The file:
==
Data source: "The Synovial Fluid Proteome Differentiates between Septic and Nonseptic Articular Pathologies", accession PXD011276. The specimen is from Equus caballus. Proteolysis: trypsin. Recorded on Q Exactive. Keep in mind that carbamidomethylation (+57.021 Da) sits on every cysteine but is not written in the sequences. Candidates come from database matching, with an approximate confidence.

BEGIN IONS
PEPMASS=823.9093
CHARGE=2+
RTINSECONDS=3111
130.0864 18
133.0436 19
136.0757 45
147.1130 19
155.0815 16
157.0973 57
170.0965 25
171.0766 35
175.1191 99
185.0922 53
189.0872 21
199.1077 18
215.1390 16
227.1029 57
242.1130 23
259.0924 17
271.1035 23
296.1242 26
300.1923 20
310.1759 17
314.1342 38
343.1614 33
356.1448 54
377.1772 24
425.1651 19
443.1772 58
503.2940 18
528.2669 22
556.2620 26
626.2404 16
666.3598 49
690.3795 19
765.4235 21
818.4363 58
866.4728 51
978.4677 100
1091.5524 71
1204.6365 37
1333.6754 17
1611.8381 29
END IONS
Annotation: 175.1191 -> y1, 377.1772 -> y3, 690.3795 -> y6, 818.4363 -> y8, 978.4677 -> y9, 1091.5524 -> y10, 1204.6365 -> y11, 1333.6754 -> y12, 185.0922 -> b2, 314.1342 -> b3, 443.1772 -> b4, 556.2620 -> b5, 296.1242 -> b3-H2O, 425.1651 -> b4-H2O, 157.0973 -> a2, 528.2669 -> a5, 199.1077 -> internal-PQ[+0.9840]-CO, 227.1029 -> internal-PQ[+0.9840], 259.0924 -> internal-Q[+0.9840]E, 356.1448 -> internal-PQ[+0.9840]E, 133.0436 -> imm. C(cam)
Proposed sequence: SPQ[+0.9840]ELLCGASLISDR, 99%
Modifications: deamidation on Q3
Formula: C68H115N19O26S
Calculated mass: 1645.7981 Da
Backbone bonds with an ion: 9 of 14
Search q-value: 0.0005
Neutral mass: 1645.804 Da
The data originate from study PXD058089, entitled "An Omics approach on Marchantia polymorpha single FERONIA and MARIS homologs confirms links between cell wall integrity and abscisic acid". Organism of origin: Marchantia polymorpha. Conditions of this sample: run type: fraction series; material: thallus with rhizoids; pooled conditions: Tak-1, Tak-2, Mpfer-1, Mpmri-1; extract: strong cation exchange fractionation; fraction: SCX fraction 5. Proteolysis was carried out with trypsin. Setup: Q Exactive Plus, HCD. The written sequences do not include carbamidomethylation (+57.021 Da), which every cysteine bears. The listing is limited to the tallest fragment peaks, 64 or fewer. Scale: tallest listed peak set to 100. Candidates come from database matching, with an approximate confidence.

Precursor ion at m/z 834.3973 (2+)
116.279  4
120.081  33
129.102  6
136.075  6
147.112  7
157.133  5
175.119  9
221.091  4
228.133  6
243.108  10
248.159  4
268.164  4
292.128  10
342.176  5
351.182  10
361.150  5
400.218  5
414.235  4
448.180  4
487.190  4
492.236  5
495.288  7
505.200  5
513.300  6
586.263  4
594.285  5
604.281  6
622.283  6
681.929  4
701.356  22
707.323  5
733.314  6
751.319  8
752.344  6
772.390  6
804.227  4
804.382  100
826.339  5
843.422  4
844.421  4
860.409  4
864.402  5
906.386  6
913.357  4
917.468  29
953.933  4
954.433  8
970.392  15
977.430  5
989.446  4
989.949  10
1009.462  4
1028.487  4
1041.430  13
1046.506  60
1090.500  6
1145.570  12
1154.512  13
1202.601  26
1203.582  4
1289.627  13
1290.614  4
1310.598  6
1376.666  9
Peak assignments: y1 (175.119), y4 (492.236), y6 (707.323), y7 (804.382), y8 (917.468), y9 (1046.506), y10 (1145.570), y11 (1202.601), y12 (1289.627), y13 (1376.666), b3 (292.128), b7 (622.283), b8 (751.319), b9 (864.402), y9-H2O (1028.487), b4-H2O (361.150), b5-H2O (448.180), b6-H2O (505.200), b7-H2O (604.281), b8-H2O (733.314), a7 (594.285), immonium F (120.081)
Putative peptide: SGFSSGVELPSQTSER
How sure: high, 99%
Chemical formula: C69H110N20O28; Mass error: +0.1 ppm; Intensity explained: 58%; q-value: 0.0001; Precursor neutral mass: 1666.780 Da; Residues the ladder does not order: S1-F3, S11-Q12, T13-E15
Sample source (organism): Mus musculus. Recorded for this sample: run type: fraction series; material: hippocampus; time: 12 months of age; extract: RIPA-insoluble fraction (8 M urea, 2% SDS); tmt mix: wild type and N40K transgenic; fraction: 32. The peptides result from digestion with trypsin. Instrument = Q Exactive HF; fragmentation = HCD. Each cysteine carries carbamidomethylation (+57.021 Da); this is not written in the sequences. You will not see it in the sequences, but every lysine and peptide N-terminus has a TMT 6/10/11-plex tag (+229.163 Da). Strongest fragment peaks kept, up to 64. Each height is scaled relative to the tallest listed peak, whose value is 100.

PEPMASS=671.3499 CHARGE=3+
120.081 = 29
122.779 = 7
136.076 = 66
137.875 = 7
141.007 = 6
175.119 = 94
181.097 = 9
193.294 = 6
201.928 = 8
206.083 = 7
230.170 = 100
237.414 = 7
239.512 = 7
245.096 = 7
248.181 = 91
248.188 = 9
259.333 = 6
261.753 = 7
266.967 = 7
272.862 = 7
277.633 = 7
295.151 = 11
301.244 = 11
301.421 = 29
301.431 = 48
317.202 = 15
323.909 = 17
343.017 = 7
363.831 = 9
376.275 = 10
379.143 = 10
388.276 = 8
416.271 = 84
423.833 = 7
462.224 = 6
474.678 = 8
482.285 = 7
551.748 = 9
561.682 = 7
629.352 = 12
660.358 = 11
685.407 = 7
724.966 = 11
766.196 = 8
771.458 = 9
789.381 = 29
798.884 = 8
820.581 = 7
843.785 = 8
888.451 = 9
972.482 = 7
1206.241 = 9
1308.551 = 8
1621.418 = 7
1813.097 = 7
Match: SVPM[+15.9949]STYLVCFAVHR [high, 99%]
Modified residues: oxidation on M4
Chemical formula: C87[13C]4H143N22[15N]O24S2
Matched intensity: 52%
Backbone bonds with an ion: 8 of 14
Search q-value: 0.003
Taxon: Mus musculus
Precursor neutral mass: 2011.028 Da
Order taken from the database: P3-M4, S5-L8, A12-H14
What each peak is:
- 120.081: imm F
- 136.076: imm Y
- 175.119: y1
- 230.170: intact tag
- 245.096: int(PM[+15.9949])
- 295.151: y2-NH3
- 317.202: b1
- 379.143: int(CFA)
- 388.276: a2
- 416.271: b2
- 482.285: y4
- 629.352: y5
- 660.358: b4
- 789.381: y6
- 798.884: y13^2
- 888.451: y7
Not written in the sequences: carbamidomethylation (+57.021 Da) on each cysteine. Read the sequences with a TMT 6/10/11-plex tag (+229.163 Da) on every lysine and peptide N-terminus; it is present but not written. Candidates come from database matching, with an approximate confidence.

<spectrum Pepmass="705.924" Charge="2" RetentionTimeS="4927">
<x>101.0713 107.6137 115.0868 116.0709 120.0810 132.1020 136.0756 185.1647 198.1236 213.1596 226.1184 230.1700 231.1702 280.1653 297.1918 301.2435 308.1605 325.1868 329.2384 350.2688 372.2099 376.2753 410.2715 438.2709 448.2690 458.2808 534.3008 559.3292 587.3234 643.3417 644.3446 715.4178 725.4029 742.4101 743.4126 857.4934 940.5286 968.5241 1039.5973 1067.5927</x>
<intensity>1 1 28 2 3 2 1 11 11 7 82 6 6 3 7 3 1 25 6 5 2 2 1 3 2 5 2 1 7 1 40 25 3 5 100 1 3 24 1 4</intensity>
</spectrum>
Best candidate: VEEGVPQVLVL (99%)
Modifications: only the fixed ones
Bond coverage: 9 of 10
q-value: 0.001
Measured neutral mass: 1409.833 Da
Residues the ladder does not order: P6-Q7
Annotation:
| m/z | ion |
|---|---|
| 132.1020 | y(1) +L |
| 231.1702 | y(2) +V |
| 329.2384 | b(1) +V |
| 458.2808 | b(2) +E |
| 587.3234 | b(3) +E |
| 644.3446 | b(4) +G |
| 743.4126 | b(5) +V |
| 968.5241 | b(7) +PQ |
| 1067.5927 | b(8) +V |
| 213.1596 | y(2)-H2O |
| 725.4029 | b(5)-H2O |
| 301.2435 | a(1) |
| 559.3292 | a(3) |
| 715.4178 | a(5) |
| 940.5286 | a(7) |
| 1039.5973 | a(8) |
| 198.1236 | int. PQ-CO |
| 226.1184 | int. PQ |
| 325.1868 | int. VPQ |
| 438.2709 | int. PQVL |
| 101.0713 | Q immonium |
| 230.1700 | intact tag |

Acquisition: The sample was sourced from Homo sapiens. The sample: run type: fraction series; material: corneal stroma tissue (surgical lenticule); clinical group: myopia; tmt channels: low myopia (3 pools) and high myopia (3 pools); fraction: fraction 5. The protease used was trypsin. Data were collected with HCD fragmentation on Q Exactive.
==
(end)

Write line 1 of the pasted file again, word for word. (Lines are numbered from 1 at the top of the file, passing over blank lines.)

Data source: "The Synovial Fluid Proteome Differentiates between Septic and Nonseptic Articular Pathologies", accession PXD011276. The specimen is from Equus caballus. Proteolysis: trypsin. Recorded on Q Exactive. Keep in mind that carbamidomethylation (+57.021 Da) sits on every cysteine but is not written in the sequences. Candidates come from database matching, with an approximate confidence.